Salute for Ten

by Kadigan [Reviews - 2]

  • All Ages
  • None
  • Introspection

Author's Notes:
I wrote most of this on the night "The End of Time" aired. It's taken me far too long to finish it. Ten was my Doctor, and his exit was heartbreaking.

He steps from catwalk to metal grating, setting the rubber mallet gently on the central console. Switches. Levers. Buttons. The rotor wheezes and the TARDIS lifts off. Its pilot shivers.

Contrary to popular belief, he had paid some attention to his philosophy tutors. Issues of identity had (he now regrets) hardly piqued either the tutors' or the student's interest; both had preferred to focus on ethics. Now he remembers a puzzle, posed in passing and never answered to anyone's satisfaction:

There is a lost and lonely star, swept unimaginably far from the distantly glimmering galaxies. It reaches the end of its life, expands with a last monumental breath, shivers… collapses. Explodes. Its death-convulsion ejects all its mass into a swirling cloud. The cloud swirls (improbably) and re-settles, re-condenses, re-ignites. No substance has been lost, nor any gained.

Is the new star the same as the old?

- o -

The console whirrs and the rotor Dopplers down. He puts his thoughts aside a moment to gather another reward. Another glimpse of his magnificent Sarah Jane is the aching sweetness of a single drop of nectar to the tongue… never enough to satisfy. Did she understand?

He coaxes his ship into another flight. The long hands move with unaccustomed gravitas. That manic energy is diverted inward now, quelling the mad grief and bewildered rage long enough to gather a few more honeysuckle-blossoms.

He always was a star, burning hot and exuberant as no other Time Lord ever did. Now he meets the fate of all the brightest stars: supernova. He has lost and outlasted his race's galaxies. His re-ignition is certain, written in his every atom.

(He shudders, unable for a moment to hold fast against the cold fire clutching at his hearts. His last breaths burn.)

The new Doctor will not be the same as the old.

- o -

He knows exactly where the other man has been, and the lightest brush of minds was enough to confirm it. A few words on a note were enough to act on it. Jack will be happy, at least for tonight; Alonso was alone, too, in the aftermath of the Titanic. The two unsettled souls will comfort each other, brash confidence and innocent honesty balm to each other's pain.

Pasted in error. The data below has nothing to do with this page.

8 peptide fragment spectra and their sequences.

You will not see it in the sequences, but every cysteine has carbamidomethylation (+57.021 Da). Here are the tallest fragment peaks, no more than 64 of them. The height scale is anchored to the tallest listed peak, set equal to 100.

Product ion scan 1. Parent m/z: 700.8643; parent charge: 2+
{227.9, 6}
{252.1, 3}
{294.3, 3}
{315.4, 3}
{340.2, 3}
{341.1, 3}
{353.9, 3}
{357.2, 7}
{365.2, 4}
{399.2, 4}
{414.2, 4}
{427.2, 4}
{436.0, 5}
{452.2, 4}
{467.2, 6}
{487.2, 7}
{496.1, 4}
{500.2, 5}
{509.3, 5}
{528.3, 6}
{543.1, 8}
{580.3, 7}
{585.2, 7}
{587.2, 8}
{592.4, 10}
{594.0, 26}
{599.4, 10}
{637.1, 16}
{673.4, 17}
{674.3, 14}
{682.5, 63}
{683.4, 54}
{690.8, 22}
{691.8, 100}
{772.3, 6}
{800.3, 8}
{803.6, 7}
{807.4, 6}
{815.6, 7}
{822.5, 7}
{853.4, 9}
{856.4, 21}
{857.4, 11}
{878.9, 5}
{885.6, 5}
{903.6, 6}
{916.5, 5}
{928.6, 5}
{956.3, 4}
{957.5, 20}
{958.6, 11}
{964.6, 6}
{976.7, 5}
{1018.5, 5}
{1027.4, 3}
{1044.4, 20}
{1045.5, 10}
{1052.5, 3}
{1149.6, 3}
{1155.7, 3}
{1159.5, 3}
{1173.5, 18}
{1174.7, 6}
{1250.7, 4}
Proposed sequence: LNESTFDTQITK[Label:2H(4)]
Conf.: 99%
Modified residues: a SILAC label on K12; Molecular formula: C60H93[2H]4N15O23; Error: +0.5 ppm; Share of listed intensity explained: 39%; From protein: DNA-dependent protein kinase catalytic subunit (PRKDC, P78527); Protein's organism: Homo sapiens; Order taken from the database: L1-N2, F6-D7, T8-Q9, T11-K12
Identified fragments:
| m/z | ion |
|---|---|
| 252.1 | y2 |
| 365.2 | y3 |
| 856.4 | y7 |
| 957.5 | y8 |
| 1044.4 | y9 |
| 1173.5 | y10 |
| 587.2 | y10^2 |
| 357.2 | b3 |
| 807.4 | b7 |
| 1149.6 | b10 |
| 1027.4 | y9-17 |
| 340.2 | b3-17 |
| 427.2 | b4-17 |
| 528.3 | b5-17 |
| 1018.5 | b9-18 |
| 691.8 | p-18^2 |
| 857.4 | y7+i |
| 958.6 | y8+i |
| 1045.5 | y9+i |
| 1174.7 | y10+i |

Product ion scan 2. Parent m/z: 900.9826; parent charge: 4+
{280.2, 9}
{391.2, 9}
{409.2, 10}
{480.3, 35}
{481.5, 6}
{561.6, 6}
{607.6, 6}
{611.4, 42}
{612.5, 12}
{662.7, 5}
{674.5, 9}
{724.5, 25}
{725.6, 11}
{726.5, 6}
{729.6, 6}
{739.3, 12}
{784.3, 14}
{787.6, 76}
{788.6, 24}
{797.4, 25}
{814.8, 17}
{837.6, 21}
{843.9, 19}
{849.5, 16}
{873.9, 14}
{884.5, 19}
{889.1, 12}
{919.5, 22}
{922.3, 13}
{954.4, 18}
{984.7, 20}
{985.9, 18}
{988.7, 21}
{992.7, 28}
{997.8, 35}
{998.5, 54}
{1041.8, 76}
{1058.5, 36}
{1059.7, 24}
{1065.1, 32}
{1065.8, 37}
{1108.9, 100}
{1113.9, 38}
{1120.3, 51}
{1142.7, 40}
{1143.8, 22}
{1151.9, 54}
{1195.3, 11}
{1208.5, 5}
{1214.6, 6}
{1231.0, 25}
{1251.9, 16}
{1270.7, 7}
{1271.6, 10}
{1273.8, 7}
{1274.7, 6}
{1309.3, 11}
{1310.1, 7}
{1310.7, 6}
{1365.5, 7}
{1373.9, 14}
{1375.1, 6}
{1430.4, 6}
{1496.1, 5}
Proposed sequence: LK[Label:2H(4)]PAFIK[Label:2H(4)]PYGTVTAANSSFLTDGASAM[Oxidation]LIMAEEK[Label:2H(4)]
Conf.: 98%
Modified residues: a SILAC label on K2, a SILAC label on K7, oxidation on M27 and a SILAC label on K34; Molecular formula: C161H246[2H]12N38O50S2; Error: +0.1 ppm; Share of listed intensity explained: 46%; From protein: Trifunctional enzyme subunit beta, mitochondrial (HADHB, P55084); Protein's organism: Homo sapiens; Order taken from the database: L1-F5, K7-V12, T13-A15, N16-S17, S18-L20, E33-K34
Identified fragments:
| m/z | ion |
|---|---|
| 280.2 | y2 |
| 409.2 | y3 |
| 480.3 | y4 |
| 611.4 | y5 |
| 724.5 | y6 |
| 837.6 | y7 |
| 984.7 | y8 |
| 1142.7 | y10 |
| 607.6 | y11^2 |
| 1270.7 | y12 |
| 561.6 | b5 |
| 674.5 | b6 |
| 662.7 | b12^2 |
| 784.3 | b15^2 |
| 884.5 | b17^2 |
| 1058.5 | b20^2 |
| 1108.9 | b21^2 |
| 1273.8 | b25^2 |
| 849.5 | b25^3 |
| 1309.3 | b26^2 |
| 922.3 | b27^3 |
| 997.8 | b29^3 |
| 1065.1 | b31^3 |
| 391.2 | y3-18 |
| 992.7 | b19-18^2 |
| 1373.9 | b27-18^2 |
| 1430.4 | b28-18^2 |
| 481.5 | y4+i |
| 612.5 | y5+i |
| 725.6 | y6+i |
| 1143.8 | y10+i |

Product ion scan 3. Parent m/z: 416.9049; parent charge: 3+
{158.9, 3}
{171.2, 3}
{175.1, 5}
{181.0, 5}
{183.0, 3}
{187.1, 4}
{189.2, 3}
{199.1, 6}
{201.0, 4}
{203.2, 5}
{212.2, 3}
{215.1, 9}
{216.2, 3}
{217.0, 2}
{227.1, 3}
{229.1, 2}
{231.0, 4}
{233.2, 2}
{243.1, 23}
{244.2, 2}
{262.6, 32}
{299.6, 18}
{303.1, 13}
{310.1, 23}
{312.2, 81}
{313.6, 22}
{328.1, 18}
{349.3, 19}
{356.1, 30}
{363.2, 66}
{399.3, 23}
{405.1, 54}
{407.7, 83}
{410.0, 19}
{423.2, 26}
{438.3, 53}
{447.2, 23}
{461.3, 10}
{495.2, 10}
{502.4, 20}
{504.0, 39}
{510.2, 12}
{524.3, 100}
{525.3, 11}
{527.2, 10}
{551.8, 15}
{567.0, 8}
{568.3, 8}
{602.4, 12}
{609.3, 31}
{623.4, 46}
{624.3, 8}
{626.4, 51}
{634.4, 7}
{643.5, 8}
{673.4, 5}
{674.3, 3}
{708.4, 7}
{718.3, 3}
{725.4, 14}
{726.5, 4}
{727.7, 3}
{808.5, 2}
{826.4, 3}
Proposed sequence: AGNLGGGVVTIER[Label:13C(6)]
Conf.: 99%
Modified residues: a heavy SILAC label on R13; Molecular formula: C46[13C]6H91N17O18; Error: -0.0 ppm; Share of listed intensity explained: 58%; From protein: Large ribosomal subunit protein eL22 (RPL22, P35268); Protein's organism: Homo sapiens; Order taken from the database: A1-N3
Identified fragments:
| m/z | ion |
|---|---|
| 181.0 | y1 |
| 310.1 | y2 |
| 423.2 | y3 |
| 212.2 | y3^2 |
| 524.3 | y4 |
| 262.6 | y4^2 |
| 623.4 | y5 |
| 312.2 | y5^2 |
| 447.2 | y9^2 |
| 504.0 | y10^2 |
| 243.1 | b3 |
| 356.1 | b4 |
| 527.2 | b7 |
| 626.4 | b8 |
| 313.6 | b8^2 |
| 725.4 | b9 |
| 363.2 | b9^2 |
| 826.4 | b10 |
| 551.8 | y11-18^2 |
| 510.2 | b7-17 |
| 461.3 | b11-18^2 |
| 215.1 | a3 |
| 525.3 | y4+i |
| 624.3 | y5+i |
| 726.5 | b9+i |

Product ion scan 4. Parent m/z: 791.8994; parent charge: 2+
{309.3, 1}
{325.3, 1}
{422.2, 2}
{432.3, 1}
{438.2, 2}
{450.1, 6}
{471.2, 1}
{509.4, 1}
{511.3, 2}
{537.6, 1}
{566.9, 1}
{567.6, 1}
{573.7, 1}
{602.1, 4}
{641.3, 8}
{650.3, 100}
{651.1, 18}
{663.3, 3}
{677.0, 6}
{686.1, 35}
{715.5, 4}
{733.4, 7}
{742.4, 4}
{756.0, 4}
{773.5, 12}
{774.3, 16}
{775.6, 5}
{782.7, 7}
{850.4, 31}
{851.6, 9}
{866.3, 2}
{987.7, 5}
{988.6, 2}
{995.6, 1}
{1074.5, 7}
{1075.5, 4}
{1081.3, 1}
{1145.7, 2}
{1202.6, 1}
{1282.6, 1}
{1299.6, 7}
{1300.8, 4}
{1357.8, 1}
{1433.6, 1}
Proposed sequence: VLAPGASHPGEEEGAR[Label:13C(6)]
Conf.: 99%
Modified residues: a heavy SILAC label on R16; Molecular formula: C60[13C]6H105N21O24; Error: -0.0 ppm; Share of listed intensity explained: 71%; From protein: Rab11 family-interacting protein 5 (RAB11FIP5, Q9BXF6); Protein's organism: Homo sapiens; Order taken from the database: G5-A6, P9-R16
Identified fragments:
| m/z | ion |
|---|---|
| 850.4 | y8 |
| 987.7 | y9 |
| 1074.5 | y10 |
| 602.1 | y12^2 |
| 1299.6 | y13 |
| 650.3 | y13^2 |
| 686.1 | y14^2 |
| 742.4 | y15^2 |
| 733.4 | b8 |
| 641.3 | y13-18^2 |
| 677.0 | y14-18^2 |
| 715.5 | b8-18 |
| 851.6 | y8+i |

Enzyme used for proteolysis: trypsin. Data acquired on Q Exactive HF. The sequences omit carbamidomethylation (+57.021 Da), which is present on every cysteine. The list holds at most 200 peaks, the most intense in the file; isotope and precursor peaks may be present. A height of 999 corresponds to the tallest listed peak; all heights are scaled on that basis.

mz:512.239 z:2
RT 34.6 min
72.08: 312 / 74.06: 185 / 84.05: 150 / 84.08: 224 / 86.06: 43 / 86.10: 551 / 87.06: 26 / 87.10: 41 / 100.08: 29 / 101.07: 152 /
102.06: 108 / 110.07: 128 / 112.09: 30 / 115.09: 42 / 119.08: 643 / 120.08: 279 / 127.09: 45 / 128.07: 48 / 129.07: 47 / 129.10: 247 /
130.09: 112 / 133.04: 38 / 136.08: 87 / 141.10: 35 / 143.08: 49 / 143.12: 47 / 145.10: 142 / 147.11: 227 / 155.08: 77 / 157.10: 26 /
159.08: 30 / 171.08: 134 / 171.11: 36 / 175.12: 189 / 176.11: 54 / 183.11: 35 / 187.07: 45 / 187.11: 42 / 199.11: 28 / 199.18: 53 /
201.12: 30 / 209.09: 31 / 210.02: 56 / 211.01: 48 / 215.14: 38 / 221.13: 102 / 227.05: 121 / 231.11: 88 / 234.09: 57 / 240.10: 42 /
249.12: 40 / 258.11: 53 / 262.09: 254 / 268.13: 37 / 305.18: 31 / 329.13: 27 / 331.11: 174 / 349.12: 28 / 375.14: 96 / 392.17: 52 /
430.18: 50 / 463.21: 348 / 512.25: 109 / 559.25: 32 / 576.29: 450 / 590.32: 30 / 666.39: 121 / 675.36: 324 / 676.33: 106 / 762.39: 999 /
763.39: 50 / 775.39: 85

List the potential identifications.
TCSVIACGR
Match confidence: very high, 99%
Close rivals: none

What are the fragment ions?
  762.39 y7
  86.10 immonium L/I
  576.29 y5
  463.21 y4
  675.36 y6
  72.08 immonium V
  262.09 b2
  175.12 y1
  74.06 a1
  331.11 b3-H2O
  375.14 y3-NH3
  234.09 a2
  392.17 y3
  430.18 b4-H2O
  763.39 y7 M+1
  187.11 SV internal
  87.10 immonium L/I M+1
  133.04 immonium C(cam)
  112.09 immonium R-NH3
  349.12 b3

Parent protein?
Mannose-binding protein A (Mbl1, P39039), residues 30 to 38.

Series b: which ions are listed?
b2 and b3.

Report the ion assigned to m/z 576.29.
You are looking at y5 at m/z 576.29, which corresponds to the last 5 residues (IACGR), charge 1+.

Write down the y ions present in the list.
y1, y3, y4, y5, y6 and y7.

The TARDIS doors close behind him; their click could be Atropos' scissors closing, sundering the paths of two mortal strands.

He learned another puzzle in his time among the humans–very like his tutors' star, it was:

The Ship of Theseus looms in its museum cradle. Night after night, a clever thief sneaks in and steals a single plank from its hull, replacing it with a perfect replica. Bit by bit (a fitting, a sail, a length of rope), the original ship is replaced. Eventually there are two ships–one in the museum, in the mold of the original but with none of the same parts, and one in the thief's warehouse, built from scratch but of the original parts.

Which is the true ship? Does it even still exist?

- o -

Joan's daughter's eyes undo him. Dismantle him. He holds together until the TARDIS doors close before falling to his knees, bowing his head over the console, and going to pieces. The force of his silent grief is worse, for a time, than the force of the spasms that sear along his nerves.

When he comes back to himself he feels emptied. His impending death, stealthy and larcenous, has snatched another piece of his hull and replaced it. Something new is stealing over him: treacherous shadows of a future self.

The new self is not this true Doctor. He will no longer exist.

- o -

He delivers his Donna's wedding present: lifelong prosperity, disguised as mere luck. Only he could give her such a gift, and only Wilf will ever know. Tangibly bitter irony floods his mouth.

He has tried to lie to himself, thinking that it is not so bad to lose Donna this way. He did already lose her once, after all. Isn't this supposed to lose its sting, with repetition? Does fading memory dull the pain? (Of course not. He will never be inured to loss.)

Thoughts of memory raise another puzzle:

The aging general looks back over his life. He remembers vividly how he was as a young lieutenant, and he knows that as a lieutenant he remembered vividly how he was as a schoolboy. Now, though, the general hardly remembers his boyhood at all: his childhood is a scattering of sense-impressions and a vague continuity. Winter sky and a chalk-stained hand, his brother's face and fireflies. What link remains between his old brittle bones and the lissom, whooping lad? Is he the same person now that he once was?

- o -

Swallowing around the splinters lodged in his throat, the Doctor strokes his ship's rotor. Her song caresses him back. One stop left to make. He will see Rose for the first and final time… and then he will forget. Already he is the young lieutenant, aging far too fast: his boyhood slips from memory even as the strength leaches from his arms.

The Doctor sways as he turns towards the door. Weakness lifts the top off his brain, sends him spiraling into the white embrace of crushing pain. When he comes back to himself he is slumped against the rail, his hearts stammering. Not long now. The star is collapsing, the ship crumbling, the memories fading. There's no time.

On the other side of that door waits the last act of closure before his change. Regeneration. He's always told his companions that Time Lords can cheat death, that regeneration is just a superficial change. He knows better. It won't be the same star, the same ship, the same man. He is dying.

He doesn't want to go.